Aqueous vapor is introduced through a leak valve into a vacuum evaporation chamber which has been evacuated to 3 .times. 10.sup.-.sup.5 Torr to provide a partial pressure of aqueous vapor (in nitrogen conversion) of 2 .times. 10.sup.-.sup.4 Torr. In the resulting atmosphere, an evaporation material of indium oxide powder mixed with 5% by weight of tin oxide is caused to evaporate by electron beam heating and thus the film is vacuum evaporated onto a glass plate heated at 320.degree. C at a rate of 70 A/min to provide an indium oxide conductive film 3000 A thick, which has a film resistance of 7 .OMEGA./sq, and the above process can produce such films with good reproduceability.Example 3
Aqueous vapor and oxygen are introduced through a leak valve into a vacuum evaporation chamber evacuated to 1 .times. 10.sup.-.sup.5 Torr to provide respective partial pressures (in nitrogen conversion) of 3 .times. 10.sup.-.sup.4 Torr oxygen and 1 .times. 10.sup.-.sup.4 Torr aqueous vapor, and an evaporation material of metallic indium is resistance heated in said tank, thereby causing vacuum evaporation onto a glass plate heated at 350.degree. C at an evaporation rate of 60 A/min to produce an indium oxide conductive film having a film thickness of 1400 A and a resistance of 70 .OMEGA./sq with good reproduceability. In the above examples, aqueous vapor is introduced into a vacuum evaporation tank from the outside through a leak valve; however, it is possible to use other ways to attain the same object, such as introduction of gas, e.g. oxygen, mixed with aqueous vapor by passing it through water, or placing an absorbent such as silica gel having water absorbed therein within the vacuum evaporation tank and heating the absorbent during evaporation, or effective utilization of absorbed water discharged from the wall of vacuum evaporation chamber, thereby generating an appropriate partial pressure of aqueous vapor in the atmosphere of the tank.
This generated or introduced partial pressure of aqueous vapor effective from about 1 .times. 10.sup.-.sup.5 Torr in nitrogen conversion, and the evaporation can be attained at a partial pressure of aqueous vapor up to 10.sup.-.sup.3 Torr. However, even if a partial pressure of aqueous vapor more then necessary is used, any effect such that resistance value of indium oxide conductive film falls below a certain value, is not shown.
A most favourable partial pressure of aqueous vapor within the tank is about 5 .times. 10.sup.-.sup.5 .about. 1 .times. 10.sup.-.sup.4 Torr in nitrogen conversion. Also, when electron beam heating is used, the upper limit of the partial pressure is limited depending on its discharge.
In film production by the sputtering process, shortage of aqueous vapor in the atmosphere produces some increase and variation of the resistance values of indium oxide conductive films, and therefore in order to make low resistance indium oxide conductive films with good reproduceability, aqueous vapor of about the same amount as in the case of vacuum evaporation is mixed in the sputtering atmosphere including argon or a mixture of argon and oxygen of an order of 10.sup.-.sup.4 .about. 10.sup.-.sup.1 Torr, as in the vacuum evaporation process.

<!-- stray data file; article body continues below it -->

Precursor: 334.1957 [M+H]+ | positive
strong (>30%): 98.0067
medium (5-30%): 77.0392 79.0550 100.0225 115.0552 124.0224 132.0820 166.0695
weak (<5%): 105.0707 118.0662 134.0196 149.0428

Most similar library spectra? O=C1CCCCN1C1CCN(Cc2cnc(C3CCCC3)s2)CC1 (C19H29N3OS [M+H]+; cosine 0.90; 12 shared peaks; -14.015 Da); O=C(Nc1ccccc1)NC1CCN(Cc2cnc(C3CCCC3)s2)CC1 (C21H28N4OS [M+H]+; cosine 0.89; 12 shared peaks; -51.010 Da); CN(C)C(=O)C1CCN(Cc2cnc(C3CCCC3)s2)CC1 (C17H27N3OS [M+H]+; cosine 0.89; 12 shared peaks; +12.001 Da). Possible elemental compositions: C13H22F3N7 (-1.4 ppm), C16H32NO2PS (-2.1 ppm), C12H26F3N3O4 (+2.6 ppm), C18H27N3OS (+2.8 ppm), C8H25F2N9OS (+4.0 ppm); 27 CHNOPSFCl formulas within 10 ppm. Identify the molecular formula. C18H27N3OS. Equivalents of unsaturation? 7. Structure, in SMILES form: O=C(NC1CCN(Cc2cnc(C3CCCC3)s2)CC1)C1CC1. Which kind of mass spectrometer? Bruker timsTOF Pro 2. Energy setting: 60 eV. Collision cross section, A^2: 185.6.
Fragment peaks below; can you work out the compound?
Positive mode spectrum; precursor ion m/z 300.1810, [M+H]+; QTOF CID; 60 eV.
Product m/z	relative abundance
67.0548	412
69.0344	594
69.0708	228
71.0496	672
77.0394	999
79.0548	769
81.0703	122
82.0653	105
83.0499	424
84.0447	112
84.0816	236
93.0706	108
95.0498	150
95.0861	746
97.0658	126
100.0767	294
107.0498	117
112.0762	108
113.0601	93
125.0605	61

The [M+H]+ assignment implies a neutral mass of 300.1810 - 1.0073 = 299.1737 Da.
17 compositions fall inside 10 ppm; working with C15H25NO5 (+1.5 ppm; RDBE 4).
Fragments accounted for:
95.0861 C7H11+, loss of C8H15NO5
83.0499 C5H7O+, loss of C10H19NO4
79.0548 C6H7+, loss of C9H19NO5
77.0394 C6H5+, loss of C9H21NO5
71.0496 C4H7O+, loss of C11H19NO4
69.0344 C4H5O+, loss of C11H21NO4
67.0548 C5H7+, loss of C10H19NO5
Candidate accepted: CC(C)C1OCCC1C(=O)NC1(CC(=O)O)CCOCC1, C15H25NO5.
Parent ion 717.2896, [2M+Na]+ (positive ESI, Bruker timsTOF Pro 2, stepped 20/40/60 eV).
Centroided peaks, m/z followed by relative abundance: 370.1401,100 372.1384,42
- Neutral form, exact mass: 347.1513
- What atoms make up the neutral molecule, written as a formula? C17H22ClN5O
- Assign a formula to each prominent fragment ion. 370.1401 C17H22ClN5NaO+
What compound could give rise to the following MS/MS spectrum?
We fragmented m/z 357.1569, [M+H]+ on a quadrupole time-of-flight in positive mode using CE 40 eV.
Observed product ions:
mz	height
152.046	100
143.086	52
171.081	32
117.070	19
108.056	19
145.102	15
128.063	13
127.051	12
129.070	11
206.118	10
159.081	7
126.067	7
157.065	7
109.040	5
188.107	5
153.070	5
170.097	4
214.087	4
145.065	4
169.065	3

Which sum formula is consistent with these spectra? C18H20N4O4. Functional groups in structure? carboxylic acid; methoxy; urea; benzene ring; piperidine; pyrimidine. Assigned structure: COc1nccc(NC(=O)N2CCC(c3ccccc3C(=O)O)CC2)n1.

Also, low resistance indium oxide conductive films made by the present invention have the feature that the transmission factor is lowered greatly in the near infrared range so that it is possible to produce infrared selective indium oxide reflecting films of superior performance with good reproduceability.
The invention is not considered limited to the examples for the purpose of disclosure, and covers all changes and modifications which do not constitute departures from the true spirit and scope of this invention.
1. A method of making low resistance indium oxide conductive films on a substrate by a vacuum evaporation or sputtering process using indium oxide or metallic indium as starting material in a chamber having an atmosphere comprising aqueous vapor or gas mixed with aqueous vapor.
2. A method as described in claim 1 whereby the atmosphere for vacuum evaporation or sputtering has a partial pressure of aqueous vapor of about 1.times. 10.sup.-.sup.5.about. 10.sup.-.sup.3 Torr, preferably 5.times. 10.sup.-.sup.5.about. 1.times. 10.sup.-.sup.4 Torr, in nitrogen conversion.
3. A method as claimed in claim 1 wherein the aqueous vapor is introduced into the chamber from external means.
4. A method as claimed in claim 1 wherein the aqueous vapor is generated in situ in the chamber.
|3506556||April 1970||Gillery et al.|
|3655545||April 1972||Gillery et al.|
|3749658||July 1973||Vossen, Jr.|
- J. L. Vossen, "RF Sputtered Transparent Conductors - The System In.sub.2 O.sub.3 -SnO.sub.2," RCA Review, vol. 32, June 1971, pp. 289-296. J. C. C. Fan et al., "Properties of Sn-Doped In.sub.2 O.sub.3 3 Films Prepared by RF Sputtering," J. Electrochem Soc., vol. 122, pp. 1719-1725 (1975). D. B. Fraser et al., "Highly Conductive, Transparent Films of Sputtered In.sub.2.sub.-x Sn.sub.x O.sub.3.sub.-4," J. Electrochem Soc., vol. 119, pp. 1368-1374 (1972).
Filed: Oct 20, 1975
Date of Patent: Mar 1, 1977
Assignee: Agency of Industrial Science & Technology (Tokyo)
Inventors: Yoshiyuki Katsube (Ikeda), Shizuko Katsube (Ikeda)
Primary Examiner: Anthony Skapars
Assistant Examiner: Aaron Weisstuch
Law Firm: Armstrong, Nikaido & Wegner
Application Number: 5/624,189
International Classification: B05D 512; C23C 1500;